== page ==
The Hut Group has been accused of ‘awful’ corporate governance standards ahead of its blockbuster listing.
The British online shopping business will float in mid-September with a value of £4.5billion – one of the biggest London debuts in years.
The deal could land founder Matthew Moulding a £700million windfall.
Brand power: The Hut Group owns sports nutrition specialist Myprotein
But critics criticised the ‘outrageous’ privileges that will be retained by Moulding (pictured below) even after The Hut Group becomes a public company on the London Stock Exchange.
Investors are being invited to buy some £920million of new shares in the company, which will float around 20 per cent of its total equity.
But Moulding, 48, will retain sweeping powers as executive chairman – combining the roles of chief executive and chairman –while also holding a ‘founder’s share’ that will let him veto takeovers of the company.
And the company is also transferring its properties into his personal ownership – meaning he will be able to charge it £19.4million in annual rent.
The properties include The Hut Group’s main warehouse and its £1billion headquarters, which is still under construction.
Moulding insists the role of executive chairman is common at other top global companies, including investment banks JP Morgan and Blackrock.
However, the position is frowned upon under City rules because it means the board lacks a powerful, independent chairman to hold the executive to account.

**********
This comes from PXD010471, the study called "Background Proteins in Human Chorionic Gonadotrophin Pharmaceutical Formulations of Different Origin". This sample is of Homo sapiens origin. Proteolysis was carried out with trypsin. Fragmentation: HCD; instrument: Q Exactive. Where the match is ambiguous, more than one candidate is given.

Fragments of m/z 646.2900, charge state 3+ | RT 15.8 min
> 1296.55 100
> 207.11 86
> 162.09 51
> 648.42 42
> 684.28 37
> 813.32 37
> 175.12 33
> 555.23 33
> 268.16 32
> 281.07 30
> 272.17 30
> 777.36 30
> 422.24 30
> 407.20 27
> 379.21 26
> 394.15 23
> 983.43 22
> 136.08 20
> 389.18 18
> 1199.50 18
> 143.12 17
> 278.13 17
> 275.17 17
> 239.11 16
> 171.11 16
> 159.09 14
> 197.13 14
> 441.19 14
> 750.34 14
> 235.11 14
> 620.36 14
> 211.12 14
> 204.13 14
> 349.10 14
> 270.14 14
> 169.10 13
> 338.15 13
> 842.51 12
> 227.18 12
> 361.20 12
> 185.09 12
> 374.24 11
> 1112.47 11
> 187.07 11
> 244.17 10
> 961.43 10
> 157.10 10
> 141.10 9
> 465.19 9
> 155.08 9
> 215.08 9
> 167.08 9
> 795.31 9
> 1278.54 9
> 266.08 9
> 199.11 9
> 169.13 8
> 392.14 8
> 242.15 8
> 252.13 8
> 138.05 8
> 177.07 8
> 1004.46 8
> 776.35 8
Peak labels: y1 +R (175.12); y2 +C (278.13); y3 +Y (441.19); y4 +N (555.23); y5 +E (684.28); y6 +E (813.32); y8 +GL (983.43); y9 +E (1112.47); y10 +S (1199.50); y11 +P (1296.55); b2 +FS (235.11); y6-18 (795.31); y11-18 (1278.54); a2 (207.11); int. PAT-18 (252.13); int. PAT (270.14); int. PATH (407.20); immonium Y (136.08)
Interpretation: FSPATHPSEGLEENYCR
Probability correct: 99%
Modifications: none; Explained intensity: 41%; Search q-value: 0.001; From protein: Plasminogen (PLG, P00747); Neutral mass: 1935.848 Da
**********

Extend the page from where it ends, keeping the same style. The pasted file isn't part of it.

The deal could land founder Matthew Moulding (pictured) a £700million windfall
Critics claimed that the unusual governance arrangements hurt the case for investment in the company and posed a risk to individual shareholders.
Cliff Weight, director of small investors’ campaign group ShareSoc, said: ‘This is awful corporate governance and I personally would be very wary.
‘Share classes that give one type of shareholder more powers than another devalue the secondary class and are therefore undesirable.
‘And a ‘founder’s share’ which gives an individual exceptional powers is completely contrary to good corporate governance. Such rights seriously damage board effectiveness and the rights of other shareholders, knowing that they can be overruled at the whim of one individual.’
Francisco Lopez de Saa, stewardship director at corporate governance firm Minerva, also claimed the The Hut Group had committed to paying Moulding ‘an outrageous amount’ in rent.
‘There should be a separation of chief executive and chairman roles to provide a better balance of authority and ensure the company is responsibly aligned with the interests of investors,’ he told the Times.
A source close to The Hut Group yesterday insisted the property deal would decrease the company’s debts and that the properties had been fairly valued by independent advisers.
Under the arrangement, The Hut Group will transfer ownership of its property holding company to another one ‘owned and controlled’ by Moulding personally. It will then lease 14 sites from him, including its new headquarters.
In its float documents, The Hut Group says its dealings with Moulding’s property company will be overseen by a panel chaired by senior independent director Zillah Byng-Thorne.